Occlusive Disease

Occlusive arterial disease, often called occlusive disease, happens when there is inadequate blood flow to the heart due to narrowing of the arteries from buildup or disease. This condition most commonly shows up in the legs, but it can occur in the arms, the brain or the heart itself.


  • Peripheral arterial occlusive disease (PAOD), when blockages occur in the limbs
  • Cerebrovascular occlusive disease, when blockages occur in the carotid arteries delivering blood to the brain 
  • Chronic coronary total occlusion (CTO), when blockages occur inside the heart


Symptoms will vary depending on where the occlusions occur and how severe they are. If there is a sudden blockage, you will feel severe pain and numbness in the affected area. This is a medical emergency and you should seek immediate attention. A blockage in the brain can also cause a stroke.

If you have PAOD, you may experience occasional numbness, pain and muscle cramps that go away while resting. If your PAOD is advanced, you will experience the pain even at rest and may develop sores that will not heal.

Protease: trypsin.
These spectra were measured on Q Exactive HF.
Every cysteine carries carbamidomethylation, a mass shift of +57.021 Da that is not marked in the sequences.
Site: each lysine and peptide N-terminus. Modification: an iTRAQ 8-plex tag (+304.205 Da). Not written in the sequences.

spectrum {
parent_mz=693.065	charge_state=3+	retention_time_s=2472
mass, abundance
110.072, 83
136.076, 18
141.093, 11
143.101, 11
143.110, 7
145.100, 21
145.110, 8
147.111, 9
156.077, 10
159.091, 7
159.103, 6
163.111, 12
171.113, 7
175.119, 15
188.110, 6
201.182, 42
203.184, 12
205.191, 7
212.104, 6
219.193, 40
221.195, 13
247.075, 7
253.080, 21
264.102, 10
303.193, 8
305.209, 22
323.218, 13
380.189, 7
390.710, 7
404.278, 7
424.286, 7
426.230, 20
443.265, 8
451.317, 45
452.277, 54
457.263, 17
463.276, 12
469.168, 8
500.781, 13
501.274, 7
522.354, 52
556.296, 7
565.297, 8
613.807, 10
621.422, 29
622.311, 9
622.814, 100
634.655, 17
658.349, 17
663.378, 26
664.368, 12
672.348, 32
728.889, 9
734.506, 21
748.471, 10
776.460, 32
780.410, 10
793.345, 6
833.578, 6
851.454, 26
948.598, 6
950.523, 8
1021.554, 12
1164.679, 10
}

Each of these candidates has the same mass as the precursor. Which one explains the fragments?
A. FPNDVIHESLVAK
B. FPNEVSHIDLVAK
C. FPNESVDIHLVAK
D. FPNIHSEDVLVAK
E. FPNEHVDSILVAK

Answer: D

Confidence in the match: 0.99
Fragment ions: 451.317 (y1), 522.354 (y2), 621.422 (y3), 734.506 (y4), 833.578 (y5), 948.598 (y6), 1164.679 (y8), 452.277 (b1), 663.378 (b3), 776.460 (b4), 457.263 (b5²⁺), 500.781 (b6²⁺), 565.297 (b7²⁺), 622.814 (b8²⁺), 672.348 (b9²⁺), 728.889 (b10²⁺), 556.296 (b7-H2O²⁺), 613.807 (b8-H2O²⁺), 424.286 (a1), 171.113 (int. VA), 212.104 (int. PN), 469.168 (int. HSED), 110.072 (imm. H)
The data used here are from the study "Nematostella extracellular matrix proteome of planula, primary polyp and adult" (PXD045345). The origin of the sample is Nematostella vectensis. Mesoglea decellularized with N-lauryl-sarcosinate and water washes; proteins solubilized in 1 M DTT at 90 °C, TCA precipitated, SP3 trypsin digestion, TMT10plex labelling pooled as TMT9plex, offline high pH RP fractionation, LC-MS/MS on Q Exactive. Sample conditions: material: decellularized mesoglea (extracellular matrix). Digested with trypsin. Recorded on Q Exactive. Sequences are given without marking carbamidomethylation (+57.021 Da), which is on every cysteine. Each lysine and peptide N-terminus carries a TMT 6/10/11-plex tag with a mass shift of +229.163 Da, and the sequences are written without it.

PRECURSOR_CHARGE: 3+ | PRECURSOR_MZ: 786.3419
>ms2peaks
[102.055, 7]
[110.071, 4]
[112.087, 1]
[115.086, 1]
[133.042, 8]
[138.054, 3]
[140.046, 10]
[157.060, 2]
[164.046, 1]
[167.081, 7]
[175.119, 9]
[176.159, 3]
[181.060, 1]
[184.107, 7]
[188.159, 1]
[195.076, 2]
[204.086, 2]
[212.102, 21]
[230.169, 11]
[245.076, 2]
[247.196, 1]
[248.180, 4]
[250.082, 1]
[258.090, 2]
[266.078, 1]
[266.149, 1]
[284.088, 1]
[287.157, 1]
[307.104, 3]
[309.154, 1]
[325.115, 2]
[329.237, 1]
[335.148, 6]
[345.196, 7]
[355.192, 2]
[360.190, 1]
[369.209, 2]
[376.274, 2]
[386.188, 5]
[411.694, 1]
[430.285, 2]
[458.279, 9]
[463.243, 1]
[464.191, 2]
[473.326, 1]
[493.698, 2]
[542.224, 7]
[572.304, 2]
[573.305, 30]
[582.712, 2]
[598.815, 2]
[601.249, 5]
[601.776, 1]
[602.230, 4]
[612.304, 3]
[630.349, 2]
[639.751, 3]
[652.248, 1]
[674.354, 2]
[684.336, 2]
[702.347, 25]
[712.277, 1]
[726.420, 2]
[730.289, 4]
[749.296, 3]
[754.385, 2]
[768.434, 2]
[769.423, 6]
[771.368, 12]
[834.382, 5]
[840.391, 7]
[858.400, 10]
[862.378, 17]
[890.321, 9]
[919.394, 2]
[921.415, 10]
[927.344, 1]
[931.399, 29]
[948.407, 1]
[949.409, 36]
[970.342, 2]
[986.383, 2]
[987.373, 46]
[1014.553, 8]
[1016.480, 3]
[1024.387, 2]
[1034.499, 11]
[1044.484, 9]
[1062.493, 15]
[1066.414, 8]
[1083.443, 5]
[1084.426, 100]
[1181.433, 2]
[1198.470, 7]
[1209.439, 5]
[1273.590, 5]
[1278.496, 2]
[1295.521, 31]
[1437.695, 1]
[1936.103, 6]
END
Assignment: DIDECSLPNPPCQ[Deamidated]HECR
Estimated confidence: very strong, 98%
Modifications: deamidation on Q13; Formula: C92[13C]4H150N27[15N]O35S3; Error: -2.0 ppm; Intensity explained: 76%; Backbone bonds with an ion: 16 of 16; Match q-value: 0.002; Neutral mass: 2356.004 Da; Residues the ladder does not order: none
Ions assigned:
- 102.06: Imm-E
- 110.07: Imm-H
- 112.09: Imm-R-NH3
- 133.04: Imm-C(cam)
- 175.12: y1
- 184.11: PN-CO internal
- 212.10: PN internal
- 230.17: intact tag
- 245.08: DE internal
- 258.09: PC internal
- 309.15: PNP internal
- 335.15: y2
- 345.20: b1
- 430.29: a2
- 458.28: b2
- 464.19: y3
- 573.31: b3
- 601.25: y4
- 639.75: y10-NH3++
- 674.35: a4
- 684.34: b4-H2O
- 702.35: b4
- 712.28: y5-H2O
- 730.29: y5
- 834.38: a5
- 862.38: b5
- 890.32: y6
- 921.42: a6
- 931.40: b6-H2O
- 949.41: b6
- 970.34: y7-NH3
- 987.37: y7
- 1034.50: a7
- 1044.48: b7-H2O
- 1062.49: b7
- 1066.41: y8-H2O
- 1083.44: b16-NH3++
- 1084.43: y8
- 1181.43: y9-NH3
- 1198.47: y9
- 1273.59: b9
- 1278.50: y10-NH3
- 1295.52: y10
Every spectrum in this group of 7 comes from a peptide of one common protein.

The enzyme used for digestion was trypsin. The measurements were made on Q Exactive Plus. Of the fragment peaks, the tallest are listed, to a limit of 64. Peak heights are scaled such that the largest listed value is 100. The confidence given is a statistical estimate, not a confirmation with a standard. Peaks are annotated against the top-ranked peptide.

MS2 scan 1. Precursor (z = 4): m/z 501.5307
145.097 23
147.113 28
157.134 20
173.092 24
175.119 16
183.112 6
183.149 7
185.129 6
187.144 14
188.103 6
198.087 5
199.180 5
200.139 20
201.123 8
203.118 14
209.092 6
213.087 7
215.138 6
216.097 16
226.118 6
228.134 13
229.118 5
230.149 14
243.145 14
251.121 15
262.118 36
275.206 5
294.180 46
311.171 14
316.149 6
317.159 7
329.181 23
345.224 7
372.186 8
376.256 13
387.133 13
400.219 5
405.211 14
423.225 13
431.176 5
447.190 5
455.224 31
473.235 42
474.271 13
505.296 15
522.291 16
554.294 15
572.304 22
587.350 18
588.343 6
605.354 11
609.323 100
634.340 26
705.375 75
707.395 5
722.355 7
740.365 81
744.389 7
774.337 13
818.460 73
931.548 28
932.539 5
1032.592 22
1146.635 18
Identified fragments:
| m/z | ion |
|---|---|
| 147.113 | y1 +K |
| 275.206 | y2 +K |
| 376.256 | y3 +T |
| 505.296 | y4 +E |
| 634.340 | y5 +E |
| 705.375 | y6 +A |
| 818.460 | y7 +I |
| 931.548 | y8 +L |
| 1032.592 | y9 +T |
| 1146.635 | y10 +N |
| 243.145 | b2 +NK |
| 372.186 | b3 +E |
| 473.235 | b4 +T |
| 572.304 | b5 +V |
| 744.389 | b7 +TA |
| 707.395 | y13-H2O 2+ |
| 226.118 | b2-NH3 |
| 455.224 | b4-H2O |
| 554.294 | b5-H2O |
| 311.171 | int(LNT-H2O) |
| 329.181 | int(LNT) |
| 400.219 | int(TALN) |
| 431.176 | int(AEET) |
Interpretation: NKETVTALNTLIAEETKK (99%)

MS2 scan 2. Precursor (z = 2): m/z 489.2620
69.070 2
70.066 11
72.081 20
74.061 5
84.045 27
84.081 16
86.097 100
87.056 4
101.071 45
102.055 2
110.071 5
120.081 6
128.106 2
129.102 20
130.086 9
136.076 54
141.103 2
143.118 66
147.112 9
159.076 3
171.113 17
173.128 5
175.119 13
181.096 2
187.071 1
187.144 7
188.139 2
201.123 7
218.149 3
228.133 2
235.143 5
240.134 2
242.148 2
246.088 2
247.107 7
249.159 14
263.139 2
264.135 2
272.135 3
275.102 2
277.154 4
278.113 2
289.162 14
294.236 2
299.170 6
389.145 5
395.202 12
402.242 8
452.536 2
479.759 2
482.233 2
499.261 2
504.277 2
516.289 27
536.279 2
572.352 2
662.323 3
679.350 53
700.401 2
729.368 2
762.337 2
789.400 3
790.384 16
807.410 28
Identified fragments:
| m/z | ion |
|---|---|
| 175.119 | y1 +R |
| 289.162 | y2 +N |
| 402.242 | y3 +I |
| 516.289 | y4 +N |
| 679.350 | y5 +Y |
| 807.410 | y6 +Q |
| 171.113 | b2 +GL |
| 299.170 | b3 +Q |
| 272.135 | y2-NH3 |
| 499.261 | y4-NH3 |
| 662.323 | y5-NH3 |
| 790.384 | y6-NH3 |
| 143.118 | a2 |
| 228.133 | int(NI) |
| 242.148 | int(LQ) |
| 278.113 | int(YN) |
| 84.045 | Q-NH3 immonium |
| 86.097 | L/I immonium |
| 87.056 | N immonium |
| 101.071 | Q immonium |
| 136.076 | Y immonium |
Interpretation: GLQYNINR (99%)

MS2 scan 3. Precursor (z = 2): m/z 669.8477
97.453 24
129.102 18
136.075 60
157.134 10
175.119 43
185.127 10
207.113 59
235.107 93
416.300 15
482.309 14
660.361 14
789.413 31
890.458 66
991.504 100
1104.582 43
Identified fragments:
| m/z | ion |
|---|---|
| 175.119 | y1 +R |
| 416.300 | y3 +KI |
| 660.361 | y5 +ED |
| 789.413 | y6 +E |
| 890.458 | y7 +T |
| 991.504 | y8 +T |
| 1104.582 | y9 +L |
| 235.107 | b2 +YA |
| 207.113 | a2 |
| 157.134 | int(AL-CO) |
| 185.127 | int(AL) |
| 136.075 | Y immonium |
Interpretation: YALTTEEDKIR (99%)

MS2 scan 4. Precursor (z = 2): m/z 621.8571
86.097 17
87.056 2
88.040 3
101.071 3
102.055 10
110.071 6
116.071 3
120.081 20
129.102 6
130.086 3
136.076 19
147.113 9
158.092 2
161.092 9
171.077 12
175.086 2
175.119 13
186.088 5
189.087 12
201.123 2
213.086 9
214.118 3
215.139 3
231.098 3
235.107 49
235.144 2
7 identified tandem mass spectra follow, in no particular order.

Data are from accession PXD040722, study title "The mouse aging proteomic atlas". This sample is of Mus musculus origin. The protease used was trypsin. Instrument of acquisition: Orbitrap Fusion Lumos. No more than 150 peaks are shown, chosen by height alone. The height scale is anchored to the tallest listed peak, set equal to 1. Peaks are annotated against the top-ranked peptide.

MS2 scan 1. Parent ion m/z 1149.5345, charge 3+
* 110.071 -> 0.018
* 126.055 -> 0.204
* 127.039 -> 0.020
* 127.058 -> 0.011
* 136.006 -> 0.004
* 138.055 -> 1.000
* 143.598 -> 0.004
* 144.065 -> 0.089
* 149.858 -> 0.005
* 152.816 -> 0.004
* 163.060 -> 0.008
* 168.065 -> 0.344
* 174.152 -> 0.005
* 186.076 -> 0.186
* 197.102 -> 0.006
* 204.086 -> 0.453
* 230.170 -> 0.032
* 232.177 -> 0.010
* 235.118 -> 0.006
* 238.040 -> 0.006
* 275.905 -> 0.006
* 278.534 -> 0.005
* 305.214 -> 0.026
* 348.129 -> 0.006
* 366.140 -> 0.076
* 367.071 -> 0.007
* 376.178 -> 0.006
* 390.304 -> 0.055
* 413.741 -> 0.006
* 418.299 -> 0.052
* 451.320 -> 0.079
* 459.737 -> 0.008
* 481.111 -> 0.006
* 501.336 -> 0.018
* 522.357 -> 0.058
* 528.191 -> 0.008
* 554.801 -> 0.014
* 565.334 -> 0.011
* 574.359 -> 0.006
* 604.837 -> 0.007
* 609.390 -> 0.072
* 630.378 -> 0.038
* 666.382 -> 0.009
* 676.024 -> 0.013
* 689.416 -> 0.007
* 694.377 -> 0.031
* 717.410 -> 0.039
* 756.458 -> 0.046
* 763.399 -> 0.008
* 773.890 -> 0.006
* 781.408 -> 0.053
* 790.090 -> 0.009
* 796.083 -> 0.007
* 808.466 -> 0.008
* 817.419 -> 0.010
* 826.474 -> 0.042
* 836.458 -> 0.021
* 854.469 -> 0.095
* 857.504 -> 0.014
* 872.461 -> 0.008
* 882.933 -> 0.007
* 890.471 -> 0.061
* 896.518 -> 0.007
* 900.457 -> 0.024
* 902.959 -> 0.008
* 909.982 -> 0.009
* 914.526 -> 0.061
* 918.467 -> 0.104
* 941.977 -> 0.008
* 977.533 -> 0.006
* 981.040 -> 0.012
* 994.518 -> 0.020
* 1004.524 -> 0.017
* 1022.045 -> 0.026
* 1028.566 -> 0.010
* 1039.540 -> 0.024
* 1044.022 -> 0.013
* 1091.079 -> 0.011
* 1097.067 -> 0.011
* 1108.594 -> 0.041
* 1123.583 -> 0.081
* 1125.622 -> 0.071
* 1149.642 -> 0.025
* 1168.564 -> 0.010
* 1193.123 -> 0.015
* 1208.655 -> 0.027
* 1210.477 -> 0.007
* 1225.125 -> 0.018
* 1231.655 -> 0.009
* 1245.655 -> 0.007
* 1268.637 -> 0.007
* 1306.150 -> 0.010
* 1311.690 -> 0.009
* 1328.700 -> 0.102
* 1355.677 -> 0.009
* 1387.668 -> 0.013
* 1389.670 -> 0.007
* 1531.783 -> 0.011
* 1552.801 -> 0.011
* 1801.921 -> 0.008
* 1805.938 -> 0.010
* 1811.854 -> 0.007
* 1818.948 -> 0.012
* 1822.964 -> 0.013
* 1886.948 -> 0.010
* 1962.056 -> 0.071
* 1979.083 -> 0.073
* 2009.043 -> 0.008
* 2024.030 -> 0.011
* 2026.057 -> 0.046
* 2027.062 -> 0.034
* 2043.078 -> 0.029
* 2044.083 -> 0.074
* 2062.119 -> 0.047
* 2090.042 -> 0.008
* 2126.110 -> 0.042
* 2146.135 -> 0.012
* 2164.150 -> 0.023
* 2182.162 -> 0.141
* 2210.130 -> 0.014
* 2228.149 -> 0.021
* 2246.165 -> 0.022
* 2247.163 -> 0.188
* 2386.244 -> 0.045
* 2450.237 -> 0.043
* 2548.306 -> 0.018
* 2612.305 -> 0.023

If you have CTO, you may experience chest pain, shortness of breath or extreme fatigue.


You can improve your chances of avoiding occlusive disease by exercising, eating a heart-healthy diet, quitting smoking and receiving proper care for any existing comorbidities that could increase your risk of heart disease.

Risk Factors

People who are generally at higher risk for heart disease are also at a higher risk for occlusive disease. This includes:

  • Men
  • Older people in general
  • People with high cholesterol
  • People who have a family history of arterial blockages
  • People who are overweight or obese
  • Physically inactive people
  • Smokers
  • Those with diabetes


Your doctor will do a physical examination, including blood work, and then take your blood pressure on each limb. You may also need a pulse assessment and a sensor to measure oxygen amounts in your skin tissue. Imaging like angiography or doppler ultrasonography is usually required. Your doctor may also order a cardiac stress test. 


Treatment for your occlusive disease will vary depending on the severity of the condition. You likely will need to make lifestyle changes, such as exercising daily, eating a heart-healthy diet, losing weight and quitting smoking. Other treatment options may include:

  • Angioplasty, a procedure in which a closed or narrowed artery is reopened during a minimally invasive procedure
  • Medication
  • Stent placement, which is performed during angioplasty. A stent is a mesh tube that works like scaffolding to hold the closed or narrowed artery open.
  • Surgery to remove or bypass the blockage

If left untreated, PAOD can result in limb amputation.

Follow-up Care

You will need regular check-ups with your doctor to ensure you are making progress with your lifestyle changes and that the disease has not gotten worse.